What are motions?
Motions are formal actions taken by the Senate to express its collective will on academic matters, make recommendations, or publicly communicate its opinion on a topic or issue.
Why are motions important?
The University Constitution delegates the shared governance authority of the statutory faculty to the University Senate. The effective execution of this authority requires that the University Senate express its views on University issues through appropriate motions passed in the University Senate as Legislation, Policy Proposals and Resolutions.
Who can introduce a motion?
All members of the University Senate, members of the Statutory Faculty as defined in the University of Oregon Constitution Section 2.2 and Emeriti Statutory Faculty have the right to introduce motions.
Three Types of Motions
The UO Senate operates via formal actions called "motions." Motions can take three forms: Legislation, Policy Proposal, or Resolution.
Legislation shall be limited to issues that relate to the academic missions of the University.
Policy proposals shall be restrited to new or revised University policies that are or will be posted on the University of Oregon Policy Library website.
Resolutions are unrestricted in scope.
The Motions Process
- Notice of motion: new motions are announced one month in advance of Senate meeting at which they will be introduced. Even when the notice deadline is met, some motions may be referred to committee should they need additional development, or postponed to make space for more time sensitive issues. Generally, motions are taken up on a first come, first serve basis.
- Motion text deadline: Final motion text must be submitted to Senate Exec Coordinator at least 8 days in advance of meeting at which motion will be discussed. Final motion text will be posted 5 days in advance of meeting.
- Approved motions are forwarded to the UO President for additional review and implementation.The President has 60 days to formulate a response, which is then attached to the motion. Implementation steps may require additional work by the Senate, as in the
case of limited-duration task forces formed for special projects.
- Motions that are rejected or postponed indefinitely remain part of the official historical record of the Senate, but no further action is taken and not forwarded to the UO President.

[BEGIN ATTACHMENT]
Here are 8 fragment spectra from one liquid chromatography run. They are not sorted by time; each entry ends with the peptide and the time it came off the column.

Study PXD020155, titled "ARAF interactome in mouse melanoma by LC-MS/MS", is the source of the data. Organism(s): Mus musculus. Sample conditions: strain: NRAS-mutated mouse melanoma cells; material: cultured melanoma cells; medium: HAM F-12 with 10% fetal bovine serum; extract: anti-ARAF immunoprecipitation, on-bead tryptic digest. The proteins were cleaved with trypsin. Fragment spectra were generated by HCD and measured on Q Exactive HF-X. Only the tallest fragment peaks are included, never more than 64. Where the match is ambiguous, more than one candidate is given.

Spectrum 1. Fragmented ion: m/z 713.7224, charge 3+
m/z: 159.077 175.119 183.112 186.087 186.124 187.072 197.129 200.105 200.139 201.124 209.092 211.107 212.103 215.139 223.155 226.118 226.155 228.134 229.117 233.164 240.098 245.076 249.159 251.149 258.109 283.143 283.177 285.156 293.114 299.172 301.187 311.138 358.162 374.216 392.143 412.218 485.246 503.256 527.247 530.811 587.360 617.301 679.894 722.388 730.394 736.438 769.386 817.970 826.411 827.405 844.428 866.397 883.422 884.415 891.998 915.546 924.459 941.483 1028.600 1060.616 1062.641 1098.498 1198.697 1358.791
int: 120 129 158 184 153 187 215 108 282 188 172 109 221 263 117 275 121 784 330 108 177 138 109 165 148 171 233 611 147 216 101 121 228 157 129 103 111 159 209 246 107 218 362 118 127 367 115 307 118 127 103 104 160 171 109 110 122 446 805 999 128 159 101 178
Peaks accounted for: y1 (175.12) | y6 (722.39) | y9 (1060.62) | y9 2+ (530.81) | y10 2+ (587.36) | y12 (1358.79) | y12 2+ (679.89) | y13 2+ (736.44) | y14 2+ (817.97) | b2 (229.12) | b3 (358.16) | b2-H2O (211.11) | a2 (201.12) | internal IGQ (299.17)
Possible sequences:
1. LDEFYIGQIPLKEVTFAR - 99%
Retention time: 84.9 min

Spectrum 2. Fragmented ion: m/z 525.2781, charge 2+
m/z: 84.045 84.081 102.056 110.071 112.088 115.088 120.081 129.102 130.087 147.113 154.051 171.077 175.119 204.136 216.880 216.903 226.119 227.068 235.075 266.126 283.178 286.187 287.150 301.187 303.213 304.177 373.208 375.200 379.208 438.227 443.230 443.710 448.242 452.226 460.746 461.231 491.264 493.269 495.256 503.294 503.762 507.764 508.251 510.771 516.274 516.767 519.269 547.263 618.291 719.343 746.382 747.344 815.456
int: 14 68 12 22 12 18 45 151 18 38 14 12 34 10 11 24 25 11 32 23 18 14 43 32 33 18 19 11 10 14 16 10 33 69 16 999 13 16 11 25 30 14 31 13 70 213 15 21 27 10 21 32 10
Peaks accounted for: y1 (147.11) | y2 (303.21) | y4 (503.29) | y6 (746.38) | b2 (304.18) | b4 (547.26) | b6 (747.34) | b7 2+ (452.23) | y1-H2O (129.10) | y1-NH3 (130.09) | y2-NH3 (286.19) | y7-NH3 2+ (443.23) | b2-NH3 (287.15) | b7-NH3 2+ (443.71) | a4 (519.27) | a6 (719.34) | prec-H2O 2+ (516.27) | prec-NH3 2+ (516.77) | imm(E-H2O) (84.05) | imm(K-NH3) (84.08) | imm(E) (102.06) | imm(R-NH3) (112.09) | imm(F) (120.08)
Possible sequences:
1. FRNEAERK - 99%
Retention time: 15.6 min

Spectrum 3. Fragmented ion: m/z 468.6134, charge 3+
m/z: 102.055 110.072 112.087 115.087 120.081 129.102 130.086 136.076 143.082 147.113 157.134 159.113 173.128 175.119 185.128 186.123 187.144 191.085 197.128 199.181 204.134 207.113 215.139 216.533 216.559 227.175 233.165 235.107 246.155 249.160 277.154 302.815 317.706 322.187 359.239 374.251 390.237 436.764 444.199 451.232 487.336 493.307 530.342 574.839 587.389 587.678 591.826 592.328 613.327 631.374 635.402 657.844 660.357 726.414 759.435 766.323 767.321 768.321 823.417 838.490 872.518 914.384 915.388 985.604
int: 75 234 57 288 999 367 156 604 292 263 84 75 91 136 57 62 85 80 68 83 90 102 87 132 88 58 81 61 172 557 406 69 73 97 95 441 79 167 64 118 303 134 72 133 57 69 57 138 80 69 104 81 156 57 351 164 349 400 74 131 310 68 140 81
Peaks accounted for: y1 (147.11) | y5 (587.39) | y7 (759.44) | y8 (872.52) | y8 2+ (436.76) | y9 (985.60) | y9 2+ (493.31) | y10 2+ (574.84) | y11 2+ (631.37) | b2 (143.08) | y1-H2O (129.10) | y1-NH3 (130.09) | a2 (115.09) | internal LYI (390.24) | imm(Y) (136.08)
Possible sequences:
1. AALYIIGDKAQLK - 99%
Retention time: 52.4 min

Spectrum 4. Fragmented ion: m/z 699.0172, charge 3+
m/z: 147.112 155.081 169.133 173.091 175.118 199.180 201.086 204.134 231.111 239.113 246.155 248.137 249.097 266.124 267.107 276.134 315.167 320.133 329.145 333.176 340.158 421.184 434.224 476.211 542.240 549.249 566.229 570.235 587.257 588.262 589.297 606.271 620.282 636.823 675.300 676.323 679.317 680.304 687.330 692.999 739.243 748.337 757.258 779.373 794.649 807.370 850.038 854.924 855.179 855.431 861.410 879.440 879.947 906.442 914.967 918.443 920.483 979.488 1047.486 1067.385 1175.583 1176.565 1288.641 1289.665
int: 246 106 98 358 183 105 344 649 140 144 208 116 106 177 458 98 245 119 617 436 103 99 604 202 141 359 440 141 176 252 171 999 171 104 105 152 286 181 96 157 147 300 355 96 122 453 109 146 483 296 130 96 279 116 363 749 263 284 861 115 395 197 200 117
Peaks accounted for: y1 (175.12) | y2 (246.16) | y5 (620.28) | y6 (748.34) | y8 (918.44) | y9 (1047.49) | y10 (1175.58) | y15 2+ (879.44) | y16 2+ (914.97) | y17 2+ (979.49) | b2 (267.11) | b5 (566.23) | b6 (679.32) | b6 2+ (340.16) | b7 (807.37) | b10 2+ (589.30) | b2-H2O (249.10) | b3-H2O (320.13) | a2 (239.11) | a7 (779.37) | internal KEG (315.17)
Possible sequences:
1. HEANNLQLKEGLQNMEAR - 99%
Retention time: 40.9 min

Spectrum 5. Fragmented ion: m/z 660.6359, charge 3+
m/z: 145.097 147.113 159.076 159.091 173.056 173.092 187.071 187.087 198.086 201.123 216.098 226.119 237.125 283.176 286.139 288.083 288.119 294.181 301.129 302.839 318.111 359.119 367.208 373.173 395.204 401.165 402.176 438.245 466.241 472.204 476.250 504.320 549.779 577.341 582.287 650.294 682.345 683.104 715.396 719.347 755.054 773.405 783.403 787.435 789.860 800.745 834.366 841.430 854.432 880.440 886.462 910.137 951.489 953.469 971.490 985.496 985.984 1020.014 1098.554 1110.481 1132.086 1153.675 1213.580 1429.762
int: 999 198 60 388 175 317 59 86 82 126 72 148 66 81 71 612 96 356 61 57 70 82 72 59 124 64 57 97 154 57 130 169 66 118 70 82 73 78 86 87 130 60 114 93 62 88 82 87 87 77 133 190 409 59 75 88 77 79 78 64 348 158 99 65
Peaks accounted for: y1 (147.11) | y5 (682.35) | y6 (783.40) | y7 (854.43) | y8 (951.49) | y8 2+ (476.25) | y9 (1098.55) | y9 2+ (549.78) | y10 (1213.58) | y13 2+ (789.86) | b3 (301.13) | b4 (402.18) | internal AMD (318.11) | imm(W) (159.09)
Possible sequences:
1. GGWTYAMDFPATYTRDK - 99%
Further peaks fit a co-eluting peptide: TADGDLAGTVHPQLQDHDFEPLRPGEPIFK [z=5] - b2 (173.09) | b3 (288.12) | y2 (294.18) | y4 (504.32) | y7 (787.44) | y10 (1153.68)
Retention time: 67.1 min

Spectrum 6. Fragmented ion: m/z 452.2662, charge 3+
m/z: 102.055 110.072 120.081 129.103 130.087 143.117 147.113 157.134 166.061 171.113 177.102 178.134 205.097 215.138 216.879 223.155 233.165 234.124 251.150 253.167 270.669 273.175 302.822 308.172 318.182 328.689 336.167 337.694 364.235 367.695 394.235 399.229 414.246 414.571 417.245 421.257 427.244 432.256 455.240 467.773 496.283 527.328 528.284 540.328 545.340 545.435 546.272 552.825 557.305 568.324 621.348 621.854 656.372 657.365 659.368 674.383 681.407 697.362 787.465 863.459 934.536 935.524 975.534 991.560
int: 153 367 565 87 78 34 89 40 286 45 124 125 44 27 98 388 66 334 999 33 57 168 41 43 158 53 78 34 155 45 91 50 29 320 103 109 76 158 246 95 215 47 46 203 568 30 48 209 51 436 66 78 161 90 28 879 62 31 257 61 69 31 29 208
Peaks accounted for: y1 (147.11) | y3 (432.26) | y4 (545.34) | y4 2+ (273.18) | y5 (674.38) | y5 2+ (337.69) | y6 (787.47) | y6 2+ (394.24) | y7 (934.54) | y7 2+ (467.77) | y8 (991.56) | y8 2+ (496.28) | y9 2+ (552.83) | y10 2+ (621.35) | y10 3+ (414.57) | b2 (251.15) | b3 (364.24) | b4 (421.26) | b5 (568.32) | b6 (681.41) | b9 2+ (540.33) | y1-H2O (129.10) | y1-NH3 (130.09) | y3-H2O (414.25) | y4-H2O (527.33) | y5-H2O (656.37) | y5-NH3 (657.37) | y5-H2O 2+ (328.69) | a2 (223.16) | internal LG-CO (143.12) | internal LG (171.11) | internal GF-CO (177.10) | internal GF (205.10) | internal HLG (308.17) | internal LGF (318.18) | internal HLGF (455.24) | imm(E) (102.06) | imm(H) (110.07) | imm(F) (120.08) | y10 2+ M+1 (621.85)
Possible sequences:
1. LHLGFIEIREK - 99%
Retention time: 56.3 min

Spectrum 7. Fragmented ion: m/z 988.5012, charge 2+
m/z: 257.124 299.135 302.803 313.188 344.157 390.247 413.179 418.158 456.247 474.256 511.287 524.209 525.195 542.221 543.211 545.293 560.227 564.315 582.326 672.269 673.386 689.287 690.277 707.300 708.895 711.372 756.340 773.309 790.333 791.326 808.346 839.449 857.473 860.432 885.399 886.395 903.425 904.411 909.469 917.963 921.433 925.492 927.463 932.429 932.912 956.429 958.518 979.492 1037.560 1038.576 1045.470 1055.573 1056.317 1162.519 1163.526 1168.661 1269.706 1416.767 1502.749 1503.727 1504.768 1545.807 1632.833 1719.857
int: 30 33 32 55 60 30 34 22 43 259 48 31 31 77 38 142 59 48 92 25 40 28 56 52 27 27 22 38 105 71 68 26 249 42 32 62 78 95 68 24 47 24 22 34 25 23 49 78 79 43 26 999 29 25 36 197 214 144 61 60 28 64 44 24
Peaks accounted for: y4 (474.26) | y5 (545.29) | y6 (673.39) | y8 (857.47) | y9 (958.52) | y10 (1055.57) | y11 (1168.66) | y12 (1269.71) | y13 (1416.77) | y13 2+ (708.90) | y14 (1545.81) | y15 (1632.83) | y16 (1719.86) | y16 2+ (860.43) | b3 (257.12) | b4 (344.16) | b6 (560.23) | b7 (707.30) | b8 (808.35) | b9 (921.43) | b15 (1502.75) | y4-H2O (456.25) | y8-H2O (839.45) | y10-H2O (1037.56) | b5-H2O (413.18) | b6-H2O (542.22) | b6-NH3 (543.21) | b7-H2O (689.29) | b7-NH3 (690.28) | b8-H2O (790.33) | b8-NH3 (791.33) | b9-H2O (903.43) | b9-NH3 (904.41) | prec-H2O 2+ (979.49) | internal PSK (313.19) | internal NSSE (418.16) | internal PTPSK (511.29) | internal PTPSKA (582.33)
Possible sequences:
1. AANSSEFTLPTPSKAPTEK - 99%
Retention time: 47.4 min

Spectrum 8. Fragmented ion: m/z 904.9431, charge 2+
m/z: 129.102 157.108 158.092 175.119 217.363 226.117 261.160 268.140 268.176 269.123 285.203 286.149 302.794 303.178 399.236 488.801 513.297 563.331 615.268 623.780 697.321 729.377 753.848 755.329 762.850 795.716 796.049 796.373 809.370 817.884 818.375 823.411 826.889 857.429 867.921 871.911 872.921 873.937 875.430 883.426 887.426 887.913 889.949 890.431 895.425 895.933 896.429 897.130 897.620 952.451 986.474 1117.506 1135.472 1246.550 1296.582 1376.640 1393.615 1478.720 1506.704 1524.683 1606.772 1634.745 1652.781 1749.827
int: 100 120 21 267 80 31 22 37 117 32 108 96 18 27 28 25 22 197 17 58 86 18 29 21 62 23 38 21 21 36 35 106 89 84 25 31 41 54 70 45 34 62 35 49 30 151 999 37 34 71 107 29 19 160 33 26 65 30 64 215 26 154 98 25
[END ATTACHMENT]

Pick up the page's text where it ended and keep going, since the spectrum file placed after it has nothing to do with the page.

- Docket Deadlines (notice of motion)
- Writing/submitting a motion
- Senate Rules Committee: some motions are referred to this small group for help in drafting
motions before they are introduced to the Senate. Motion sponsors may seek out
their assistance independently if they so desire.
- If you have questions about whether your motion is ready for Senate review or should be referred to
committee, please contact firstname.lastname@example.org.
For information on previous senate motions beginning with the 2016-2017 year, please visit our Motions Index page. Older motions can be accessed via the Senate archives pages.
Each motion has a timeline at the bottom of the page to allow you to track its progress over time.
AugUST 1, 2020
A member of the UO Senate and/or the UO Statutory Faculty has submitted a draft motion to the Senate leadership or Senate Executive Coordinator for consideration. Some motions, though having been properly noticed, do not get taken up by the Senate and remain in "notice given" status permanently.
September 30, 2020
Types of Senate Actions: Approved, Rejected, Postponed, or Postponed Indefinitely
The UO Senate has endorsed, rejected or postponed a motion. Approved motions are forwarded to the UO President for review and further action/implementation as needed.
No additional action is taken on motions with "rejected" or "postponed indefinitely." Those motions postponed until a specific future date are either referred to committee for additional revisions and/or are taken up at a future senate meeting to be approved or rejected.
May 15, 2021
Some motions call for additional follow-up work by the Senate, the Administration, and/or its committees. This can take the form of a one-time or annual report, additional senate motions, development of policy proposals, etc. Follow-up actions must have specific dates/timelines attached to them.